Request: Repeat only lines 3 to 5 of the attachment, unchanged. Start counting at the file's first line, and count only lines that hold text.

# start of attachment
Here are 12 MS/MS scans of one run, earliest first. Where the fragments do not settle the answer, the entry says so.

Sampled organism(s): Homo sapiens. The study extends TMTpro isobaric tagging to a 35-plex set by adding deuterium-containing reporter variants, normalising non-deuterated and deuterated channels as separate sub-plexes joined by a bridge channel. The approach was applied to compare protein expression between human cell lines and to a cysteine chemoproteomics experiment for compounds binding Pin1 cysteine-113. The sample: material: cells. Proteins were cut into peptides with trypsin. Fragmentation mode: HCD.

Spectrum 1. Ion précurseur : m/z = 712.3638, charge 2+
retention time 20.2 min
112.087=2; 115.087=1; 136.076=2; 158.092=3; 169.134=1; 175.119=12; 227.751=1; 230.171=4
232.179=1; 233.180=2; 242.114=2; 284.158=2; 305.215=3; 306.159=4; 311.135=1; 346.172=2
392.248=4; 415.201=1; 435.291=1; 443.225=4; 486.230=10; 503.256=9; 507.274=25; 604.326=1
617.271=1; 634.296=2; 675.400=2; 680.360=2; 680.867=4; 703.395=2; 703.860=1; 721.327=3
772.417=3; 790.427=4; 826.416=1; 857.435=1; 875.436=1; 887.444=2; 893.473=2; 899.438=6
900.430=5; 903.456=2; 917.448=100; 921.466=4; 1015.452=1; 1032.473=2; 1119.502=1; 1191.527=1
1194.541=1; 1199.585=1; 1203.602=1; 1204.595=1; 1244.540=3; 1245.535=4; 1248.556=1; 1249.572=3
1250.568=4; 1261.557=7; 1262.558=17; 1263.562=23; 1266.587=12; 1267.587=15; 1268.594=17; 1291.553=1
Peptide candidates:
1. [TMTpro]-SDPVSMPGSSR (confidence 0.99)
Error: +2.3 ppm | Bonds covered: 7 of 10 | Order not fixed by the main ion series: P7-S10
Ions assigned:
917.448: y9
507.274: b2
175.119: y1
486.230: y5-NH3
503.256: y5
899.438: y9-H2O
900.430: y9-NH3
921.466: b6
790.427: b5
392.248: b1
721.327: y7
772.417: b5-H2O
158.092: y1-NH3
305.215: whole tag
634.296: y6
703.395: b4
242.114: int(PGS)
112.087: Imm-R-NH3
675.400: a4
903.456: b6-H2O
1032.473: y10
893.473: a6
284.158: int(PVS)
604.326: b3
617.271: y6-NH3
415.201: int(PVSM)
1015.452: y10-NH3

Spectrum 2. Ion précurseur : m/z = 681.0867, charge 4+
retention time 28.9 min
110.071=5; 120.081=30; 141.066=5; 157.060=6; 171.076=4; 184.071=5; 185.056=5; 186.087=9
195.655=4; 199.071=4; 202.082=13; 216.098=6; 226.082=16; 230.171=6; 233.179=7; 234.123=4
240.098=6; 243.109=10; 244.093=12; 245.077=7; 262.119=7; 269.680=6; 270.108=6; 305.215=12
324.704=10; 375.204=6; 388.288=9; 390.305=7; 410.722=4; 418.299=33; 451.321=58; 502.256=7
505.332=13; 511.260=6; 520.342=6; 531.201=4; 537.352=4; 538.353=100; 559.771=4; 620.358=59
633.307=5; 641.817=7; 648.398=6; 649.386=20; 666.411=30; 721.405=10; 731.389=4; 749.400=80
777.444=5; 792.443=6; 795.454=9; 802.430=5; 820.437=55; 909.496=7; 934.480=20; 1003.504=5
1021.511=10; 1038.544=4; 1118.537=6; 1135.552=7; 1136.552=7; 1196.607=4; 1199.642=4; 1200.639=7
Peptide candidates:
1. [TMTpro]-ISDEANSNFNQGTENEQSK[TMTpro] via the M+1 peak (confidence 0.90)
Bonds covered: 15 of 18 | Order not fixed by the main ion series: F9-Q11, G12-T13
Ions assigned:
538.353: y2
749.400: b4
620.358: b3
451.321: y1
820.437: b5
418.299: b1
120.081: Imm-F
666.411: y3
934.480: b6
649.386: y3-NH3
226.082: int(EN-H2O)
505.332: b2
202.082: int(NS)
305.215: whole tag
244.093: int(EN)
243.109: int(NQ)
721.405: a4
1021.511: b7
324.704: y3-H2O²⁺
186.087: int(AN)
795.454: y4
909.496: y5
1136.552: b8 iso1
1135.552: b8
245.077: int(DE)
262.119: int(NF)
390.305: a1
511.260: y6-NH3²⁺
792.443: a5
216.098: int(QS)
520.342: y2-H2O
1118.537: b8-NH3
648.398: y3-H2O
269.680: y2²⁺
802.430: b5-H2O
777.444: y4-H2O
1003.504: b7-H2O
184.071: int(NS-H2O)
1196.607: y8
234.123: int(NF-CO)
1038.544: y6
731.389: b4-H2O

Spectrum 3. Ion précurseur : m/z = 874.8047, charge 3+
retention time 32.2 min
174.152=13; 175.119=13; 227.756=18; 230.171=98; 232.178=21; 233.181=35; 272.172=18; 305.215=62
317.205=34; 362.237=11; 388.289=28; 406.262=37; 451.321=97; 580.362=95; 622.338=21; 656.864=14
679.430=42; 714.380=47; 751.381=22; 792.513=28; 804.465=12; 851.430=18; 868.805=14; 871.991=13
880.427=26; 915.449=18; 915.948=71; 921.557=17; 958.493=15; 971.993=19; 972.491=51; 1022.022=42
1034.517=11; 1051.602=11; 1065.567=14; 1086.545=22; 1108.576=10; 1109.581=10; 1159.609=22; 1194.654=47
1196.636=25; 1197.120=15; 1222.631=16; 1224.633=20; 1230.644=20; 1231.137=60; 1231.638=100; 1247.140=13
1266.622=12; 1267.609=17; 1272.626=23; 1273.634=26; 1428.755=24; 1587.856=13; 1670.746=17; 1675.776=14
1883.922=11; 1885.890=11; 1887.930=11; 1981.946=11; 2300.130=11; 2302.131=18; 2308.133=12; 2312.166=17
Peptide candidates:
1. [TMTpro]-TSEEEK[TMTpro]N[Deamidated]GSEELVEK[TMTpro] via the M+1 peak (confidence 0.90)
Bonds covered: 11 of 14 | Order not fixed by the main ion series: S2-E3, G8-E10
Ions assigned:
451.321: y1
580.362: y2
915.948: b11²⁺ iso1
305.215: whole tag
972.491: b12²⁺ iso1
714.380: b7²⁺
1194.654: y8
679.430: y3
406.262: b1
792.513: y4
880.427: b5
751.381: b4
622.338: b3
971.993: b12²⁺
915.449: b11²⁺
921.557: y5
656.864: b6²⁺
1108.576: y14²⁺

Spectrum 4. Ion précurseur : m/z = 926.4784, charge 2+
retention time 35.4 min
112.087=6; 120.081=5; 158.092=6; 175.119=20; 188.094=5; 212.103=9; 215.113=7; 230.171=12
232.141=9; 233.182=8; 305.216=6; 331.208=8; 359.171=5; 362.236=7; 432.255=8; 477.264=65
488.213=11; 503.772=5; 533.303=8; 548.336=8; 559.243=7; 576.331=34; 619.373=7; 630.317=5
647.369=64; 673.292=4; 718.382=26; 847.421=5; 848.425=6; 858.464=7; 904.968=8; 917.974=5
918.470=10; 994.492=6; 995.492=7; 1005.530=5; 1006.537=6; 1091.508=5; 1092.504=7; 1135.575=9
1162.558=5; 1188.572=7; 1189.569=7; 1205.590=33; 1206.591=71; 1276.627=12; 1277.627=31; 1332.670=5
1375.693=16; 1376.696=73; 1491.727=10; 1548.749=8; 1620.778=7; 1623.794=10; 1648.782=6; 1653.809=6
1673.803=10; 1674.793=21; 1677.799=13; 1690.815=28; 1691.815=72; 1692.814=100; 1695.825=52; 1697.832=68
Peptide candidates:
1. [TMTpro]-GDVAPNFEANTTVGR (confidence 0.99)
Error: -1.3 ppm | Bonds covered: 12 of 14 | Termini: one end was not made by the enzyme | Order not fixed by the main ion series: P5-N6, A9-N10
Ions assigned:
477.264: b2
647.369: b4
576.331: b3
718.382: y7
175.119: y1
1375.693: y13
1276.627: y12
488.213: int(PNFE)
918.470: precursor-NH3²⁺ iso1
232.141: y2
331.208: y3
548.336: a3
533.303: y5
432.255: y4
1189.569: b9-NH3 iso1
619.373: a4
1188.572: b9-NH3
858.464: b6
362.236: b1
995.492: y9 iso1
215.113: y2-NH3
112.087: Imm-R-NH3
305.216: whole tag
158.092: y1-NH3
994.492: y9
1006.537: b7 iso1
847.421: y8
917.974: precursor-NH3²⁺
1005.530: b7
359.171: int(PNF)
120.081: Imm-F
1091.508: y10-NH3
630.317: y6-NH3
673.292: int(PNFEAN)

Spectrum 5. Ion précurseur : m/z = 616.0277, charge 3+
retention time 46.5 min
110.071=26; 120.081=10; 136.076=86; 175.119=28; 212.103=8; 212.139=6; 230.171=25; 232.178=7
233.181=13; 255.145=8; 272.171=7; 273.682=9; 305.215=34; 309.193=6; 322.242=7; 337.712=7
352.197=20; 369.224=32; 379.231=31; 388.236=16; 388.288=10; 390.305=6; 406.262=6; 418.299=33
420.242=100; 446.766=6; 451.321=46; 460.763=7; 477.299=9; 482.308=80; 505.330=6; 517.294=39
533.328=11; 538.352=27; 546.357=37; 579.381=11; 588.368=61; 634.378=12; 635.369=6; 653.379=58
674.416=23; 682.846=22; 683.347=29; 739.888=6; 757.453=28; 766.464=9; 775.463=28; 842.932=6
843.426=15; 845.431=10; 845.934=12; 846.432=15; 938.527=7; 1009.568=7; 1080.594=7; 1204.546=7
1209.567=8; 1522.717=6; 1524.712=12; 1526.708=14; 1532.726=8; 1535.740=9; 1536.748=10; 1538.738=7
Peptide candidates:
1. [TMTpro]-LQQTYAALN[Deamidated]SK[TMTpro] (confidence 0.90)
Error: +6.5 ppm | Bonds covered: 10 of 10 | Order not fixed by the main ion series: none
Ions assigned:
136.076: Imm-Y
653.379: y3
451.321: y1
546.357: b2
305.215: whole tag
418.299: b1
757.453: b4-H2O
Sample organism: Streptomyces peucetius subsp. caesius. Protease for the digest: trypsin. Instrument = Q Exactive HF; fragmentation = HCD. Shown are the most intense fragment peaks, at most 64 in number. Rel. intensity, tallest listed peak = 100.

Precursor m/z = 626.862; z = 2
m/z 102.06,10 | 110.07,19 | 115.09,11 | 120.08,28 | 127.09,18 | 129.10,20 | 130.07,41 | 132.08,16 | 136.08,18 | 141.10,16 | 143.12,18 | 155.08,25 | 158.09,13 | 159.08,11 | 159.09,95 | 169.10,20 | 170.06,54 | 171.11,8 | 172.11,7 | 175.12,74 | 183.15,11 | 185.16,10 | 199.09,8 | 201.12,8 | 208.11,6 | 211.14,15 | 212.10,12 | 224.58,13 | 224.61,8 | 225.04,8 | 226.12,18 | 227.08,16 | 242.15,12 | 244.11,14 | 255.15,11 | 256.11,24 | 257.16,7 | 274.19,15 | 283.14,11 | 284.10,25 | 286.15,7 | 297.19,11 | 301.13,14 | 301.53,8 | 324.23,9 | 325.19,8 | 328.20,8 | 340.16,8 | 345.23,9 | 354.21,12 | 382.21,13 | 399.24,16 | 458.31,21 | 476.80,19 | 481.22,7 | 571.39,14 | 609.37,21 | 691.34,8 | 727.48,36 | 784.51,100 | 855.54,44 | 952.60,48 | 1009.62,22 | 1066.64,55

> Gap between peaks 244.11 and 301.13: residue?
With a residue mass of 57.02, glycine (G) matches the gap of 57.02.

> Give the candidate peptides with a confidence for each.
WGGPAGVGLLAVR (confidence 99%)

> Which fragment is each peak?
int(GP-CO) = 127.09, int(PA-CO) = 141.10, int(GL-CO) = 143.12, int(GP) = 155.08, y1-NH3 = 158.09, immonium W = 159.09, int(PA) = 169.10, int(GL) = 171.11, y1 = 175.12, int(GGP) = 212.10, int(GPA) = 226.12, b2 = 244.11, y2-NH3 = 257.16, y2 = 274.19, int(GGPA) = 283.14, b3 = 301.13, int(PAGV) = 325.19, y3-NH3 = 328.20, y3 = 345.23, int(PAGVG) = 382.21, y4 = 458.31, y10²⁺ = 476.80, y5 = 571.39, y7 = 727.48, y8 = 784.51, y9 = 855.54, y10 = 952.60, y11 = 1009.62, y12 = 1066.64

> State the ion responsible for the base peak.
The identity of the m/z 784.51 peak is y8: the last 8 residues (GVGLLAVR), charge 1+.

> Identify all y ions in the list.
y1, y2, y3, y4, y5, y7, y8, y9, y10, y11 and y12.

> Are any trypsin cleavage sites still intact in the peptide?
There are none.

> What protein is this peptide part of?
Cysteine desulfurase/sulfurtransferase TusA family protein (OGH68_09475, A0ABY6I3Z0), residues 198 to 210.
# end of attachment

Spectrum 1. Ion précurseur : m/z = 712.3638, charge 2+
retention time 20.2 min
112.087=2; 115.087=1; 136.076=2; 158.092=3; 169.134=1; 175.119=12; 227.751=1; 230.171=4